Steve Riach, the CEO of Eterné Films, Russell Lake, Eterne’s president, and Carmen Studer, a film producer, each had children enrolled at Grapevine Faith School. They each received an email from Faith’s head coach, Kris Hogan, regarding the coming game with Gainesville State School, a maximum security juvenile facility housing the most violent teen offenders in the state of Texas. Coach Hogan’s email asked Steve, Russell and Carmen to join the Faith community in an outreach to the boys from Gainesville, in an effort to give them hope. Sensing this would not be a normal Friday night football game, Steve asked Russell to bring his video camera to capture the moment. As is turned out, it was the only camera on the field that night.
Faith families formed a massive “spirit line” for the Gainesville Tornadoes players to run through. Parents held up a banner for the Tornadoes to burst through. Faith cheerleaders led cheers for Gainesville. Faith fans sat, en masse, on the Gainesville side of the field and rooted for the Tornadoes against their own children. They held up signs with the names of Tornadoes’ players, and cheered for the boys all night long. The impact of that night was easy to see, from the expressions on the faces of the Tornadoes players, to the tears in the eyes of the Faith fans.
Steve Riach, a veteran filmmaker and documentary and television producer, had been looking for several years for the right story to come along for Eterné to tell through a feature film narrative. As he watched the night unfold, Steve recognized he was seeing the scenes of a movie unfolding right before his eyes.
Following the game, the group went to work to turn the story into a feature film. Steve and Russell, and their crew, went to the Gainesville prison facility to conduct background interviews with several inmates and staff members. During the filming one inmate who was a member of the Tornadoes team, Mack White, revealed that he was being released the next day. Steve asked Mack if he was excited to go home. Mack replied by saying he was terrified because home was a dangerous and a hopeless place.
The entire production team was heartbroken over Mack’s story and decided to find a way to help him. Shortly thereafter, Carmen located Mack at his father’s home in Houston, TX. She and her family met with Mack on Mother’s Day 2009, and invited him to live in their home. For one of the forgotten population, it was a fresh start.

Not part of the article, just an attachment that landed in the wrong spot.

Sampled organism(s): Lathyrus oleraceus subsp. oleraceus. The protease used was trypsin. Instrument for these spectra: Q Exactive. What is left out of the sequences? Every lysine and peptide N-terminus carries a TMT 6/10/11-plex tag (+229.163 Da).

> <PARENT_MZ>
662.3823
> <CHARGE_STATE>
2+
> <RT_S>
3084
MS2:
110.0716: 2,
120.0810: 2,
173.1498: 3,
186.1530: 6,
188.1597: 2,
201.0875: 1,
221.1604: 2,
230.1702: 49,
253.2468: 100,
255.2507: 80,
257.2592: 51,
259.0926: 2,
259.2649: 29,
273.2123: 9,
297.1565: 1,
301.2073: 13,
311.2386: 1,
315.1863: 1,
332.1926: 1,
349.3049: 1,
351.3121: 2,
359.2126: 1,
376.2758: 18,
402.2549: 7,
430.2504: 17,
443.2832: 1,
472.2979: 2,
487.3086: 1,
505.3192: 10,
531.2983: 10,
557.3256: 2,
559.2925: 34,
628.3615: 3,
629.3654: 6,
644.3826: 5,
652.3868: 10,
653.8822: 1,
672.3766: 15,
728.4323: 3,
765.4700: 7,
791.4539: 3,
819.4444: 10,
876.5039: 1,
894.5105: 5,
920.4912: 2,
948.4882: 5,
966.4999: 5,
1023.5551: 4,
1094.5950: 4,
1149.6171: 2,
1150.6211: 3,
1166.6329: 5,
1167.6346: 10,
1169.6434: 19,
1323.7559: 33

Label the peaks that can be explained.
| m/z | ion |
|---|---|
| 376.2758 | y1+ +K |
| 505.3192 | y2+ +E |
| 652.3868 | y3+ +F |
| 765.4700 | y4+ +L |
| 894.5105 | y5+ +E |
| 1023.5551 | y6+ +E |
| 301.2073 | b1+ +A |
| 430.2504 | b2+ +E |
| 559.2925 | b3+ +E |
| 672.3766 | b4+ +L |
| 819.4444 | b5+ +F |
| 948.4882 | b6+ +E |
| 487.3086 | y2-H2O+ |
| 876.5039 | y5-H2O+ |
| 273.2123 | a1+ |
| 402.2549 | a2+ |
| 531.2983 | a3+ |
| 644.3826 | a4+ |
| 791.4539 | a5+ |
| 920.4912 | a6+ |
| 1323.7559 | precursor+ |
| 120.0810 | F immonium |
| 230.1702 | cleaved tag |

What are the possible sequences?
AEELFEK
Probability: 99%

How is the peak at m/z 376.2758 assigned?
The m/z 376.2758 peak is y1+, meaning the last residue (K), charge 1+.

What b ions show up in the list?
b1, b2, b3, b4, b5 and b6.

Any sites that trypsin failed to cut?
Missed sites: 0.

The conditions most incarcerated youth go home to upon release are tragic. Most have no job, no family, no hope for the future. The vast majority lack the tools and skills necessary to have a chance in life, much less succeed. Drawing on Steve’s background with nonprofit work, he and his team sought to change that.
rough the program were also measured. All thirty of the young men who went through the program were released early based on good behavior. Only one in the control group was released early.
Nationally, nearly 70% of incarcerated juvenile males are rearrested; the vast majority within six months of initial release. Of the 14 boys who participated in the original Gainesville-Faith game in 2008, only three have been rearrested.
The team quickly saw that the One Heart film would not only be a great entertainment vehicle, but could also become a massive “megaphone” to activate and mobilize people across America to take part in a wide-spread movement to impact youth in great need right in our own backyards. They foresaw hundreds of volunteers and staff members coming alongside to help change families, communities and cities; and most importantly, individual lives.
Upon this realization, the One Heart Project was born.
At the conclusion of the film, the audience will be given a simple way to make a difference in the livves of at-risk and incarcerated youth.Visit The One Heart Project's Site